Application of 'advanced' mode on multi-dimensional coordinates

knitr::opts_chunk$set(
  collapse = TRUE,
  comment = "#>",
  fig.width = 6,
  fig.height = 5,
  fig.align = 'center'
)

library(ggplot2)
library(cowplot)

tl;dr

You can indicate the general expression levels of cells using input parameter use.advanced.sampling. If you do that,singleCellHaystack takes the general expression levels into account and finds genes (DEGs) that are different from that general expression pattern.

Preparing input data

The data used in these examples can be found here. We recommend downloading the .rda file and loading it using the load() function. You can also download the individual data files separately.

load(url("https://ndownloader.figshare.com/files/24593213"))
ls()

This data should include the following objects:

Let's have a look at this example dataset:

# this data contains 12,030 genes and 1981 cells
dim(dat.expression)

# visualizing the cells in a t-SNE plot:
ggplot(dat.tsne, aes(x = V1, y = V2)) + labs(x = "t-SNE1", y = "t-SNE2") + geom_point()

# the t-SNE coordinates are based on the 50 PCs
dim(dat.pca) # the PCA data contains 1981 cells and 50 PCs

There are several groups of cells, although the borders between them are not clear and several might consist of additional subclusters. We can use singleCellHaystack to predict DEGs without relying on grouping of the cells into arbitrary clusters.

singleCellHaystack has two required input parameters: 1) the coordinates of cells in the input space, and 2) a table showing which genes are detected in which cells. The definition of detection is left to the user. In this example we will use the median normalized read count of each gene as threshold for defining detection. Alternatively, we could also define genes with counts > 0 as being detected, for example.

median.per.gene <- apply(dat.expression,1,median) # get the median read count per gene
head(median.per.gene) # for many genes the median read count is 0
dat.detection <- dat.expression > median.per.gene # use the medians as threshold for defining detection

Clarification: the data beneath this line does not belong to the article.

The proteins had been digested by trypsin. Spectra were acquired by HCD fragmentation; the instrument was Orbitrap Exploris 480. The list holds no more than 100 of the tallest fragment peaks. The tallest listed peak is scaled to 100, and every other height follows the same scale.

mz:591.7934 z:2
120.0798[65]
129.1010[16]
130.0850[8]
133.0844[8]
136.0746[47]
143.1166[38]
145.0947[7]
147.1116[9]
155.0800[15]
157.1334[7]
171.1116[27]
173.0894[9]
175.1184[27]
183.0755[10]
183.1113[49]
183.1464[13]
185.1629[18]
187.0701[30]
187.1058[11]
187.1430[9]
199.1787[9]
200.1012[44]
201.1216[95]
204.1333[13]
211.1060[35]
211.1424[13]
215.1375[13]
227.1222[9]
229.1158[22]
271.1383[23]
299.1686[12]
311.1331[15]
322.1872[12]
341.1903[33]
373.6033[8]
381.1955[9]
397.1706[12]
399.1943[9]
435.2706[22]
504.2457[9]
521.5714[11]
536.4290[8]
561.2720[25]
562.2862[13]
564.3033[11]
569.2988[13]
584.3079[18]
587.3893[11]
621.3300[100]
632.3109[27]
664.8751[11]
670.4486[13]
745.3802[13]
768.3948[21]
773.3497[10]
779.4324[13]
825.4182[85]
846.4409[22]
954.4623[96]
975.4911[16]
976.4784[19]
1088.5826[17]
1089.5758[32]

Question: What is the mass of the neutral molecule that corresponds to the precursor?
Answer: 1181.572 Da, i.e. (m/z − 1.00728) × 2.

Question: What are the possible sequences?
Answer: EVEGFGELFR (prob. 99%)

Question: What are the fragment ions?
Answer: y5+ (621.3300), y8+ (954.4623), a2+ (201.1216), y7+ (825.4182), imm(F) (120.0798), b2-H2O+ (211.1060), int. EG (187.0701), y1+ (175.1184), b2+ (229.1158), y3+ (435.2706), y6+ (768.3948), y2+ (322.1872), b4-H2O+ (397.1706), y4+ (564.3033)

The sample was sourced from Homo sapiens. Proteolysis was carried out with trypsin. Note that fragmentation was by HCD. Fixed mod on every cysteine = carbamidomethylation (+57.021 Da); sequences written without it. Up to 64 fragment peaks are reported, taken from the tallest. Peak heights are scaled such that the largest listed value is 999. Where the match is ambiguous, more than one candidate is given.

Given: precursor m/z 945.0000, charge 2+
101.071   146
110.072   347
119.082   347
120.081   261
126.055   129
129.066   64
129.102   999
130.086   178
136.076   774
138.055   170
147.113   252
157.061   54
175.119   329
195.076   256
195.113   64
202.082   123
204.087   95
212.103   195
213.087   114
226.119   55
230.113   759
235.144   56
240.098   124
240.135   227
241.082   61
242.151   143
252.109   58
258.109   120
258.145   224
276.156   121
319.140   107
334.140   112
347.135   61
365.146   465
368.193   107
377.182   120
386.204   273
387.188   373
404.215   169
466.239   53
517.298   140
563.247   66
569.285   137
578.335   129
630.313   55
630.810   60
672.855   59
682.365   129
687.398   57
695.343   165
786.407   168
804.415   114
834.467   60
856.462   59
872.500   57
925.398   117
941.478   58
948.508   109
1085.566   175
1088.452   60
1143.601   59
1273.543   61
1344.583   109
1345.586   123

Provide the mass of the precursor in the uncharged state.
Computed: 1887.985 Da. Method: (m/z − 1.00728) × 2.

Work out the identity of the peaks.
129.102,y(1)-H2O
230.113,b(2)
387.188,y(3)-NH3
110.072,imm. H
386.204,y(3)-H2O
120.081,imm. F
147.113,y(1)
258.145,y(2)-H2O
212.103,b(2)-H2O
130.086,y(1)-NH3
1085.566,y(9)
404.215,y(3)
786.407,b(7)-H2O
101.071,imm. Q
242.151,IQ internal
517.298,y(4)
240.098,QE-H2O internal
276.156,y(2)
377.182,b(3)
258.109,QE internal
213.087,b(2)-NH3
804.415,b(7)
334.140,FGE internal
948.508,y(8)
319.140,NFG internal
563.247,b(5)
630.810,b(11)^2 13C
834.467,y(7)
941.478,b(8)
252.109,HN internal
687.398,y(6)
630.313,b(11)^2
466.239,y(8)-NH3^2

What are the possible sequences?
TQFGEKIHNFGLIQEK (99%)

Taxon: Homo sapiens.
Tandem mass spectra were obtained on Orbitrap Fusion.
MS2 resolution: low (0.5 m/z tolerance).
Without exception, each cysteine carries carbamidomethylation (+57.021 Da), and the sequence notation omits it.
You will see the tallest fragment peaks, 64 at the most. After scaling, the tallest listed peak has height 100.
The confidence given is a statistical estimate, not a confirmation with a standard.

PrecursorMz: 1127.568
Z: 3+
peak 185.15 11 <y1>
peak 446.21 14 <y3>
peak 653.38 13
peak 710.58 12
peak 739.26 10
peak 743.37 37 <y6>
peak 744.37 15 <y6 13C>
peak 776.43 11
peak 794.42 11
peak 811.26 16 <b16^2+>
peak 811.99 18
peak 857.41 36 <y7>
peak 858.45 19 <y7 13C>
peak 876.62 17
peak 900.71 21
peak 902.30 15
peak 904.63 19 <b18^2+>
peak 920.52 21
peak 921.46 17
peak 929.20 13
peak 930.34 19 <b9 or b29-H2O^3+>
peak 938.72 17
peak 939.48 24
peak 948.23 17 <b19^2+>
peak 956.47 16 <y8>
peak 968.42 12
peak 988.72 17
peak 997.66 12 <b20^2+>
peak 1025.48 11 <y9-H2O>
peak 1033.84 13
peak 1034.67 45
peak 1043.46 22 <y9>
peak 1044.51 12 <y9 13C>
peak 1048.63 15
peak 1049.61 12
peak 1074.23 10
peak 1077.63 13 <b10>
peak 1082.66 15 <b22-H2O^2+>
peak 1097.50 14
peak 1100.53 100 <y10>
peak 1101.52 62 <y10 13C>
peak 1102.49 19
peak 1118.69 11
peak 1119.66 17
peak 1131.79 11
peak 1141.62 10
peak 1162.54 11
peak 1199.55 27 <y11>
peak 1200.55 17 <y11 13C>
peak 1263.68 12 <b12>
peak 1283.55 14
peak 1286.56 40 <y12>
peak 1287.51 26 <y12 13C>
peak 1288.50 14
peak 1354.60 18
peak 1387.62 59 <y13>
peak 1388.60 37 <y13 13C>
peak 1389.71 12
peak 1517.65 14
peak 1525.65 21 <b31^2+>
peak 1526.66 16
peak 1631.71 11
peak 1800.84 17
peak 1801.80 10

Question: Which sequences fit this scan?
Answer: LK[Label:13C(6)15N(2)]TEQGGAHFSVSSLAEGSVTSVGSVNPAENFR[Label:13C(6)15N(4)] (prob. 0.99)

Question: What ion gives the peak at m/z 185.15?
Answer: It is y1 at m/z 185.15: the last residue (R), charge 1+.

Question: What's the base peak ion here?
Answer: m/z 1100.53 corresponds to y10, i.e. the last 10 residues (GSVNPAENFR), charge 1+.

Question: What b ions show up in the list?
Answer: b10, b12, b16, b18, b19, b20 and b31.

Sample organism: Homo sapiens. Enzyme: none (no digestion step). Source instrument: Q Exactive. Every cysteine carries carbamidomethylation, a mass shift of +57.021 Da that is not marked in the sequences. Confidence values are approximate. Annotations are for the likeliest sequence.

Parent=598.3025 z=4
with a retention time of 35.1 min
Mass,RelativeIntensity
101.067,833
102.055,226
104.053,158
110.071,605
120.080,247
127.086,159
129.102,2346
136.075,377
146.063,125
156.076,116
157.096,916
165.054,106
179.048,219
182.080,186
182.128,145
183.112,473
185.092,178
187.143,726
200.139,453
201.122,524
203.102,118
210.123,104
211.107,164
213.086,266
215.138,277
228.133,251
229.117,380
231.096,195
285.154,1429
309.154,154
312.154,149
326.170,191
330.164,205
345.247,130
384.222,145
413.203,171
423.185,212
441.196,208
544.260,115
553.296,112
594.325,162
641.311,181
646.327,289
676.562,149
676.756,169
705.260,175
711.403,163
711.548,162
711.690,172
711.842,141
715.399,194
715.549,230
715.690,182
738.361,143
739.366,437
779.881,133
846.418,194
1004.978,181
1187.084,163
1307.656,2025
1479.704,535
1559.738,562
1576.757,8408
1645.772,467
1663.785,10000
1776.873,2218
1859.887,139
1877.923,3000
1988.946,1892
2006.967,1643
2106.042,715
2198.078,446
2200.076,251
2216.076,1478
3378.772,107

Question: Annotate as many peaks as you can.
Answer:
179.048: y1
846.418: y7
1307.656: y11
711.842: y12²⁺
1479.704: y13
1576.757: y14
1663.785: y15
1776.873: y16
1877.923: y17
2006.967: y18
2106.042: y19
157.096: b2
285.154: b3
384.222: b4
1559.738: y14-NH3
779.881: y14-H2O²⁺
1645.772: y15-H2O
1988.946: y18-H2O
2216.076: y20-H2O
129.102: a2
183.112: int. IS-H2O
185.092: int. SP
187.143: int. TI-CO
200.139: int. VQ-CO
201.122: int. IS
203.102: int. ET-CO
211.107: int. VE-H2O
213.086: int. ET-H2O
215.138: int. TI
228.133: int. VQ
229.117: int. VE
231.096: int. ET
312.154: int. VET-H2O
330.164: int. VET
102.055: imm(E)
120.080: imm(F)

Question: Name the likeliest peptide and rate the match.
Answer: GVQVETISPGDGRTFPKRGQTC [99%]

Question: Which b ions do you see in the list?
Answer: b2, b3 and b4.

dat.detection[1:5,1:5] # TRUE means detected, FALSE means not detected

Now, that we have defined gene detection, let's have a look at the t-SNE plot again, colouring cells by the number of genes detected in each cell:

general.detection = apply(dat.detection, 2, sum)
ggplot(dat.tsne, aes(x = V1, y = V2, colour = general.detection)) + labs(x = "t-SNE1", y = "t-SNE2") + 
  geom_point(size=2) + scale_color_gradient(low="dodgerblue", high="maroon2") + labs(color = "Det. genes")

As can be seen in the last plot, cells in the bottom right have in general fewer detected genes. If a gene is detected predominantly in these cells and not in others, this tendency goes against the general trend in expression. Such a trend could be of particular interest.

We can use singleCellHaystack to predict DEGs without relying on grouping of the cells into arbitrary clusters, taking also into account general gene expression trends, using the option use.advanced.sampling.

Running haystack with use.advanced.sampling

First, load the package.

library(singleCellHaystack)

Next, run haystack on the first 50 principal components. Since the space is 50-dimensional, we set 'method' to 'highD'. We also give the detection values as input to 'detection'. This example dataset is relatively small, containing 1,981 cells, so running 'haystack' should take just 1 to 3 minutes to finish. We also give the detection values as input to 'detection'. use.advanced.sampling is set to the vector of detected genes per cell, general.detection. By doing this, haystack will calculate cell distributions and perform randomizations taking into account the general detection levels. We also set a random seed to ensure replicability.